Just thought I should remember that.
Responding versus reacting. We all have our stories. I don’t have to be what Parker did to me. I don’t have to judge myself for trusting someone who clearly really never deserved any of me. And, I know, for as long as I choose to hold on to that pain, I let him have my dignity. I’m in the space where I’m working through letting it go. And, as I was told, forgiveness does not mean I have to “be okay” with what he did, it does not mean I have to think more of him as a person, it does not mean I have to excuse his physical and emotional (and financial) harm to me. But, it does mean I have the strength to either move aside or to climb over the big pile of junk in my way preventing me from moving forward, preventing me from being – right now – where I’m supposed to be.
Charlene’s husband, Thomas, chuckled as he looked at my pictures of this boulder in a glacier-made field in Yellowstone (in fact, he took some of these — the ones that quite obviously were taken with a camera far nicer than my own and provide the awesomely vibrant colors and details). He was with Charlene and me this day and watched me examine how to climb up the nearly completely smooth stone. He suggested to me later that evening that the boulder is the perfect metaphor for my life – right now.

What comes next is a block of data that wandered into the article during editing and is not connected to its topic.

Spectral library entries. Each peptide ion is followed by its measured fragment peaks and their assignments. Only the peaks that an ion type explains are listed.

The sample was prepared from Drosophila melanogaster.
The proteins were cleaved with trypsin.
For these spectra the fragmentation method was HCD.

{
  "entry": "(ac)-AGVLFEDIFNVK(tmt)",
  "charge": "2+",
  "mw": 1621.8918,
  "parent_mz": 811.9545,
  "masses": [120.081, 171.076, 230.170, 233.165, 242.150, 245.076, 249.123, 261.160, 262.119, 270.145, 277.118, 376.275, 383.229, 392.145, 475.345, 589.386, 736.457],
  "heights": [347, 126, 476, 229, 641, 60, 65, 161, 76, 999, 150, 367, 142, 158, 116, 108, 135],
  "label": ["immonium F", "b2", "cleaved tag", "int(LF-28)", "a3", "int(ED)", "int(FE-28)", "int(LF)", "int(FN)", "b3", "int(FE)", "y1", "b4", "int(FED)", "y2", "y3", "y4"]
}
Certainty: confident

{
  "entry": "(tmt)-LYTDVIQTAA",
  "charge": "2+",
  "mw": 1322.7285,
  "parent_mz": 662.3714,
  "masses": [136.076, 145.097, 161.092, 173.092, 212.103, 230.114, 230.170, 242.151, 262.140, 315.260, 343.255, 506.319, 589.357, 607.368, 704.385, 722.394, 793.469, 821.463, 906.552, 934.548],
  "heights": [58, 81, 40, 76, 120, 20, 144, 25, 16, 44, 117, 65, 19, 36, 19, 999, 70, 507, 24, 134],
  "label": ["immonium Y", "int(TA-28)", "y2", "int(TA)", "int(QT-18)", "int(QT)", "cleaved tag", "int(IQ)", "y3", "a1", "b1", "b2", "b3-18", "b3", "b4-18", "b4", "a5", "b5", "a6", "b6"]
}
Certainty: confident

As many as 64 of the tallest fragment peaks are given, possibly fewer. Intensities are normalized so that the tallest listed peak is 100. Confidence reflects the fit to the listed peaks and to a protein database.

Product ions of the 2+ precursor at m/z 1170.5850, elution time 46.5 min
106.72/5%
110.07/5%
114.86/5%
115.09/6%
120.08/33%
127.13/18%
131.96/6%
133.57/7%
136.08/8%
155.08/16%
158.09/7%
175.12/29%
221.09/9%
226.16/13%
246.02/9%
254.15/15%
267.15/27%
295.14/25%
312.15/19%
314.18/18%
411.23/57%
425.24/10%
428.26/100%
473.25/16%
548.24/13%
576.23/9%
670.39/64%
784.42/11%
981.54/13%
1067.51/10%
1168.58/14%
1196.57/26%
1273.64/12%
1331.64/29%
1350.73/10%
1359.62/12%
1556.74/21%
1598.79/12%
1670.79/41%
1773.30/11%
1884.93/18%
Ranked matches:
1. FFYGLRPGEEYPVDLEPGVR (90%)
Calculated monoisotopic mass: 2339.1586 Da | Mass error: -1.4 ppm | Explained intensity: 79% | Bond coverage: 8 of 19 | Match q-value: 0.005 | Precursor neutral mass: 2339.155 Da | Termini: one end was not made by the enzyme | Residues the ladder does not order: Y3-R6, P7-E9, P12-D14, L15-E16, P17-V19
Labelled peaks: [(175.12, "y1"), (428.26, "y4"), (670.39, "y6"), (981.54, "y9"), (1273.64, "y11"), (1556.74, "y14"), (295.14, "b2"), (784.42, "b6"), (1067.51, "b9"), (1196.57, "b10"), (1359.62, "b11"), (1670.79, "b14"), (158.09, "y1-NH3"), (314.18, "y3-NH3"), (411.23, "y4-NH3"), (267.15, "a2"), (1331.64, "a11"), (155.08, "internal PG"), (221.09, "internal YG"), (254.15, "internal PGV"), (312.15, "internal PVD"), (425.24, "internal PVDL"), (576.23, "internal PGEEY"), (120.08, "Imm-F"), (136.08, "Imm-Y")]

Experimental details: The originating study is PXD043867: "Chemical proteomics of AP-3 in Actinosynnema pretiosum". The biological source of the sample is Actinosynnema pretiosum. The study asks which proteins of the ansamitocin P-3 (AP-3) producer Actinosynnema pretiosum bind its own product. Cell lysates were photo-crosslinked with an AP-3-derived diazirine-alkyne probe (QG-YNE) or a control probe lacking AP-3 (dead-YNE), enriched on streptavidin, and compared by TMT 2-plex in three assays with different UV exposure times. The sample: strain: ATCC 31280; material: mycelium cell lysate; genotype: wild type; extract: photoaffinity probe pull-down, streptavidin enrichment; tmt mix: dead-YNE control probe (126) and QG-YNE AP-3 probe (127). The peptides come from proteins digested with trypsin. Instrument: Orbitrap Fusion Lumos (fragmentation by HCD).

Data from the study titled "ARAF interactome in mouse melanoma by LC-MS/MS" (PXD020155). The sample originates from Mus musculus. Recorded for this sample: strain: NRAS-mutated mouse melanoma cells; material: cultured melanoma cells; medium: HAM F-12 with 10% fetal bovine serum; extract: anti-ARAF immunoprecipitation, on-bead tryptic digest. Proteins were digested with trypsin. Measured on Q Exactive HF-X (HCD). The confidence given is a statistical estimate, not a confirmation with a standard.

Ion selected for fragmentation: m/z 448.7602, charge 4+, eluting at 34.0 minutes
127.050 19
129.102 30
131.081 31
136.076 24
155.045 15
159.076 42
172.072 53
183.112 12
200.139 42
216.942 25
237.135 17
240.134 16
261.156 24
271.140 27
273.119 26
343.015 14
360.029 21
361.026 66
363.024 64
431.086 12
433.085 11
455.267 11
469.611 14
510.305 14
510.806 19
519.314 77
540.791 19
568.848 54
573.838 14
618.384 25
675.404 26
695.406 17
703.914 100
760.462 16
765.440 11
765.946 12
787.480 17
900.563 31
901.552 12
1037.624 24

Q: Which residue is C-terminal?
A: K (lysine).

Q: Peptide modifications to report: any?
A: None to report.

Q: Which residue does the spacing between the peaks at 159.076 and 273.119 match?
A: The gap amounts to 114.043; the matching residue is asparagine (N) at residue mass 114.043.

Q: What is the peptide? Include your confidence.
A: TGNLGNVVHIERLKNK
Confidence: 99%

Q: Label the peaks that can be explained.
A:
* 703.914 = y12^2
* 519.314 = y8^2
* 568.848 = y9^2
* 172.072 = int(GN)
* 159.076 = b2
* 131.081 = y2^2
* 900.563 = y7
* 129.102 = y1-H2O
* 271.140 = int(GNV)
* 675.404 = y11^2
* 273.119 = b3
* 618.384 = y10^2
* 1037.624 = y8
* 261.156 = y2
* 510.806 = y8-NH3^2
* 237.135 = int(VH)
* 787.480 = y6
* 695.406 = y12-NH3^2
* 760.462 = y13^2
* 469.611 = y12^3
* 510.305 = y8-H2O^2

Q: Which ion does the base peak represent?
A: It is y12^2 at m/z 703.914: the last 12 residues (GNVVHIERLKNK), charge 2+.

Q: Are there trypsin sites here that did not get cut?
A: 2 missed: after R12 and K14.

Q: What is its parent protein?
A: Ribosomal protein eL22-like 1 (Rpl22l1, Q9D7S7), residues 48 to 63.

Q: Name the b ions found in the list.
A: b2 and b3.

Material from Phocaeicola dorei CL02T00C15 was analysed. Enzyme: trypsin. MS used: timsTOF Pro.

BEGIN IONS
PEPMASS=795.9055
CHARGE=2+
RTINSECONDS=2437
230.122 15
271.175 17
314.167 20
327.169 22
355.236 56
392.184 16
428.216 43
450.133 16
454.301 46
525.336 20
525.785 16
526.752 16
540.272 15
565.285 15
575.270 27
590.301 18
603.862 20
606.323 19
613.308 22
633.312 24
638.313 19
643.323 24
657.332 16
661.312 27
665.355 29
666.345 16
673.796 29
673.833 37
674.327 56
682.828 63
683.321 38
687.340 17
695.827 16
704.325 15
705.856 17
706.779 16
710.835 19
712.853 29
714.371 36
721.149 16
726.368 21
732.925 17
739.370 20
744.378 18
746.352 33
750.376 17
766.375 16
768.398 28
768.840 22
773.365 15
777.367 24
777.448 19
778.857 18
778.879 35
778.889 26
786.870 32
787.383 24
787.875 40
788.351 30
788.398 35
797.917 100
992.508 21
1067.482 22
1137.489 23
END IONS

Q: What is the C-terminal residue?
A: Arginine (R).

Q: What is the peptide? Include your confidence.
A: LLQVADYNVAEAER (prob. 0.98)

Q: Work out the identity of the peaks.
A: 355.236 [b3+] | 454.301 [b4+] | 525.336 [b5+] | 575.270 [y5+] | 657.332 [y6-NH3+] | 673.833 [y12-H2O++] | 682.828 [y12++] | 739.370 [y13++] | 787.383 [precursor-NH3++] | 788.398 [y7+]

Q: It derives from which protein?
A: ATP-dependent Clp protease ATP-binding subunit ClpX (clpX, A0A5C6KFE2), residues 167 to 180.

And, while I’m not completely where I need to be respective to forgiving Parker (and forgiving myself, to be totally honest with you, forgiving myself for falling into him), I’m much closer today than I was yesterday. And as happily as I played on that giant rock on Monday, I hope to move beyond my own rock very soon in a very near Someday.
Because, as so many of us do, we have our stories of being wronged and of being harmed by others who just… do… what they do. And sometimes we sign ourselves up for our pain, but other times we don’t. And either time, we deserved to lay to rest that pain and climb over or walk around the big rock or pile of junk obstructing our view and forcing a lower perspective.